One point Justice Clarence Thomas used in his concurring opinion in Fisher v. Texas was to cite the so-called “mismatch theory” of affirmative action outcomes.
Affirmative action is bad for minorities because they’re admitted to schools that aren’t really appropriate for their intellectual capabilities, so they earn lower grades. This is a common point made by affirmative action opponents, but it turns out that’s probably wrong.
As Thomas put it, under affirmative action plans, mismatch works like this:
The university admits minorities who otherwise would have attended less selective colleges where they would have been more evenly matched. But, as a result of the mismatching, many blacks and Hispanics who likely would have excelled at less elite schools are placed in a position where under-performance is all but inevitable because they are less academically prepared than the white and Asian students with whom they must compete. Setting aside the damage wreaked upon the self-confidence of these overmatched students, there is no evidence that they learn more at the university than they would have learned at other schools for which they were better prepared. Indeed, they may learn less.
But recent research suggests this really just isn’t true. According to a piece by Marc Herman at Pacific Standard :
A day after the court’s ruling, sociologists Michael Kurlaender of the University of California-Davis and Eric Grodsky of the University of Wisconsin-Madison released an analysis arguing that mismatch did not exist when students were compared to peers of similar pre-university educational backgrounds.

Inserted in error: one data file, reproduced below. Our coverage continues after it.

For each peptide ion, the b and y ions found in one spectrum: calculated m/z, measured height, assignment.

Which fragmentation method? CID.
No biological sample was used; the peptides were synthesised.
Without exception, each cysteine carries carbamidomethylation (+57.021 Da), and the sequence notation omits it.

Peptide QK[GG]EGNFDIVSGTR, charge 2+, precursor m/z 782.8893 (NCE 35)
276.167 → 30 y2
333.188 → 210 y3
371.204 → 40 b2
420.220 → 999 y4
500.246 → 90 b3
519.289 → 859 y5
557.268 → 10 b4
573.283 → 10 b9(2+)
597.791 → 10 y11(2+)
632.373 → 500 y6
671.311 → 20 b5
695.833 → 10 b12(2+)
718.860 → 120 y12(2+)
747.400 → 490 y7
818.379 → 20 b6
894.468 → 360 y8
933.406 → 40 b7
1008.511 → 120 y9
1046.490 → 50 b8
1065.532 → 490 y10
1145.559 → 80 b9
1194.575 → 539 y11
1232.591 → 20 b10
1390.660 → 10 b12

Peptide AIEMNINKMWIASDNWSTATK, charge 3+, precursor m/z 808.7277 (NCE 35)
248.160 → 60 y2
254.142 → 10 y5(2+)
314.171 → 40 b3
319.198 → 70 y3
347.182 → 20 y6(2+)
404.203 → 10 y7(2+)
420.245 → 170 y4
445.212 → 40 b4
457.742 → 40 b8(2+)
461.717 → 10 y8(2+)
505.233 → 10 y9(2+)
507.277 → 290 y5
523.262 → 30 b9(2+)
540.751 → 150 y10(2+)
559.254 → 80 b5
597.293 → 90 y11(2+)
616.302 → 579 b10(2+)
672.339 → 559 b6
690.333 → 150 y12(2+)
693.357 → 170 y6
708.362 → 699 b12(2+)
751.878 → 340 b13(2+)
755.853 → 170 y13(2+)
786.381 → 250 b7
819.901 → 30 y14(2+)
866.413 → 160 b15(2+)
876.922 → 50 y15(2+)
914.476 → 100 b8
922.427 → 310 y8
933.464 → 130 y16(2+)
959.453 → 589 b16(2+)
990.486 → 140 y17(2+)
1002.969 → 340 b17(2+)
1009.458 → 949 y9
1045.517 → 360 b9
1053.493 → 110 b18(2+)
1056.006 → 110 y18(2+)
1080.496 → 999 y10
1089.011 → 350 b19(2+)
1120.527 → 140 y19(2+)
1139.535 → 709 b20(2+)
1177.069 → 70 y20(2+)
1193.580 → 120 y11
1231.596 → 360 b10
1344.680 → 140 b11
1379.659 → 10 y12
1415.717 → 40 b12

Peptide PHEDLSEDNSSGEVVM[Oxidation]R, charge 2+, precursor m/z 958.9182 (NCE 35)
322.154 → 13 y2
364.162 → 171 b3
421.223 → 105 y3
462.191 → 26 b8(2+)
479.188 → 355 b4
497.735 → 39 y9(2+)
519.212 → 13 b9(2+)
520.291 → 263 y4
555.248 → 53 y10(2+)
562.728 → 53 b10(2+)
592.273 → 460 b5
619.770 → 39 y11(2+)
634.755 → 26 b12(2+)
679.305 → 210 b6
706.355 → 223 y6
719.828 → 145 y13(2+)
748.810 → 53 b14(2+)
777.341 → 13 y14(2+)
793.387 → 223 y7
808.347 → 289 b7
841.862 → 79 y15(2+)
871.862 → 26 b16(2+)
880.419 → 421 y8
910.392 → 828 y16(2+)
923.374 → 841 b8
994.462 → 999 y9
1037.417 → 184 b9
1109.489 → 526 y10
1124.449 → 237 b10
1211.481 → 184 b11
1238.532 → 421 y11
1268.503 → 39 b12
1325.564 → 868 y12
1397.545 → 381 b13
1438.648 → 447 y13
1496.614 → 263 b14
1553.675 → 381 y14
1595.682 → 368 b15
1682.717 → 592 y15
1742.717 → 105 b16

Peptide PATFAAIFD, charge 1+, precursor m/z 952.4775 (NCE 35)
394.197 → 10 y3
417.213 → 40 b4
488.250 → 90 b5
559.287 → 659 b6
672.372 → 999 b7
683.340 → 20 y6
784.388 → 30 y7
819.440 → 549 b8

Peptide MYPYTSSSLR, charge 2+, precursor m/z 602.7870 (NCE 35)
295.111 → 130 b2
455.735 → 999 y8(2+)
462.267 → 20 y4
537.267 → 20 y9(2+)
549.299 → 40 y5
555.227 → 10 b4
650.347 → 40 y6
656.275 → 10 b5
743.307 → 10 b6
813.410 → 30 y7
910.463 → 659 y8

Kurlaender and Grodsky looked at the then-eight-campus University of California system between 2004 and 2008. The UC system is designed to admit all California students who meet a minimum high school GPA and a standardized test score. But admission to some campuses is more competitive than others. Because of budget cuts during the period studied, the system had been forced to limit class sizes at the most competitive campuses (Berkeley, the University of California-Los Angeles, and the University of California-San Diego). Several thousand were rejected as less-qualified. However, the economic situation improved, and many of the rejected students were accepted after all. In theory, this cohort was “mismatched” to the group that had not been rejected during the budget cuts—the more elite students at the most elite institutions in the system.
What they found was that, after controlling for background, the originally rejected performed just performed just as well as those originally admitted.
This doesn’t entirely undermine the mismatch theory. The study in question looked only at students admitted (without affirmative action policies) at a single university system in a single year. But it certainly complicates the story.
The researchers found that “mismatched students were at a slight disadvantage relative to their better prepared peers,” but they show that mismatch is almost entirely due to high school quality. For students who attended roughly similar high schools, there was no difference in outcome based on the point at which they were admitted.
As Kurlaender explained in a press release issued by the University of Wisconsin:
The plaintiffs in the (U.S. Supreme Court’s) Fischer case claim that the beneficiaries of affirmative action are the victims because of mismatch. Our study shows just the opposite; mismatched students are more likely to persist in college at elite UCs and do not pay a penalty in terms of grades for doing so.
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